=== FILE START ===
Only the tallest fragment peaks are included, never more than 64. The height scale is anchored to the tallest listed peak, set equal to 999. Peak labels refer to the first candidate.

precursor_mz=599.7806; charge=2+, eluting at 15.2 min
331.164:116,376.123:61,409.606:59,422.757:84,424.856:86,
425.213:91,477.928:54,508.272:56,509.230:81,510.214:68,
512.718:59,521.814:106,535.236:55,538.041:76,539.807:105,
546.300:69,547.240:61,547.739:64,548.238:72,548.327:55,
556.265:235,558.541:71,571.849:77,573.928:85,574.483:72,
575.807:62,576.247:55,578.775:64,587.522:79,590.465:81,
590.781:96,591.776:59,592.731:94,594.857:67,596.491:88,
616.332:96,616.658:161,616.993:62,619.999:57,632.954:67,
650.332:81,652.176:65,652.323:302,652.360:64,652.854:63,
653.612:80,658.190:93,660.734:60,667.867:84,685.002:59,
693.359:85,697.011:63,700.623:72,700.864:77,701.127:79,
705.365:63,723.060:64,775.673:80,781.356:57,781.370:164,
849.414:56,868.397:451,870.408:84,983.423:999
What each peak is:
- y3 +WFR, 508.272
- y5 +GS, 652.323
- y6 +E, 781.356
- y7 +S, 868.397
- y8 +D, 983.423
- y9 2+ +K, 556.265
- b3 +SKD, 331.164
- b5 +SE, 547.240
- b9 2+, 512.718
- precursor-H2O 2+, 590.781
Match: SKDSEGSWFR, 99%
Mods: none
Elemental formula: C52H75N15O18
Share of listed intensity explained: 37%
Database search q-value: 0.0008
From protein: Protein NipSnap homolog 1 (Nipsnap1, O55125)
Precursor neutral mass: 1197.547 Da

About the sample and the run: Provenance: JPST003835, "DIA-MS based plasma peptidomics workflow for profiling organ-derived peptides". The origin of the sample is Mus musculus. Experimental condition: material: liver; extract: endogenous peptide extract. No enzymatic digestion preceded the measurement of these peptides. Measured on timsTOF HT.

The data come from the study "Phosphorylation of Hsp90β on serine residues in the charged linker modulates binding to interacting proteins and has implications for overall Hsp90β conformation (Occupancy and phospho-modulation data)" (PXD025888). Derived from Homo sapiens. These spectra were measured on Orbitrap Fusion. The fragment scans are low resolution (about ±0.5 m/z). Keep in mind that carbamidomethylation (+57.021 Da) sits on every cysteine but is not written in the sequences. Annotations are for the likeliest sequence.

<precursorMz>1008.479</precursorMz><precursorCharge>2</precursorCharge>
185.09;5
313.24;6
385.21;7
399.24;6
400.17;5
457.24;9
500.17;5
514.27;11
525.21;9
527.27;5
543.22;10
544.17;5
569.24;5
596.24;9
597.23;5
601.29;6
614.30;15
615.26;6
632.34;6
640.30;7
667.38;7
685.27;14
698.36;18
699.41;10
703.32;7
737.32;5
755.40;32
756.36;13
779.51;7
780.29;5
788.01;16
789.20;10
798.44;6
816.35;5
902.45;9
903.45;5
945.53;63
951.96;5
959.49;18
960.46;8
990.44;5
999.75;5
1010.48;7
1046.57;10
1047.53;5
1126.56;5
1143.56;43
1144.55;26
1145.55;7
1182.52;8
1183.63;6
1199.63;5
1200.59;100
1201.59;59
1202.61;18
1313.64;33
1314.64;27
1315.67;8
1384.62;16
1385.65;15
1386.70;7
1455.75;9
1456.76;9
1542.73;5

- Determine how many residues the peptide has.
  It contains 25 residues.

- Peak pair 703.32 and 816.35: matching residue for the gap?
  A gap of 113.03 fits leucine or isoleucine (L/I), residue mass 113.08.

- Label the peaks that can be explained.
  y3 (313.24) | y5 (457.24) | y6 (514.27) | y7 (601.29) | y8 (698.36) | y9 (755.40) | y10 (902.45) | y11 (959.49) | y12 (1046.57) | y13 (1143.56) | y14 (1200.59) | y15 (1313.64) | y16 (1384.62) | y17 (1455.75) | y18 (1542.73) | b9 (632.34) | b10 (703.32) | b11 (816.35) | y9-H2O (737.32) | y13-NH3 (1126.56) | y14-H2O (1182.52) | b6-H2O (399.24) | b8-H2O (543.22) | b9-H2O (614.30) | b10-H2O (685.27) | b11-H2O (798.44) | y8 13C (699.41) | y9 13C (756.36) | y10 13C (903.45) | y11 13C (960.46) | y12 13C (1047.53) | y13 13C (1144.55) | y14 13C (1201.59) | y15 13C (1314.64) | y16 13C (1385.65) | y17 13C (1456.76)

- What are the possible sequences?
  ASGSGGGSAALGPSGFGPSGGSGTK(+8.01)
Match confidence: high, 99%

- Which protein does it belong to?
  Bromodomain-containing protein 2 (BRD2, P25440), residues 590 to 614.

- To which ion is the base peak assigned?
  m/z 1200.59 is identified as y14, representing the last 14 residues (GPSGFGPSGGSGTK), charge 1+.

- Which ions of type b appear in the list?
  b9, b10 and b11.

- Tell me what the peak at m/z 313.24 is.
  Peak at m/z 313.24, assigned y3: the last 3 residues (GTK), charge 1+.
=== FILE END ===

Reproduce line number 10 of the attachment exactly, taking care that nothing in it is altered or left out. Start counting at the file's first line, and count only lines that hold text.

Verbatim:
616.332:96,616.658:161,616.993:62,619.999:57,632.954:67,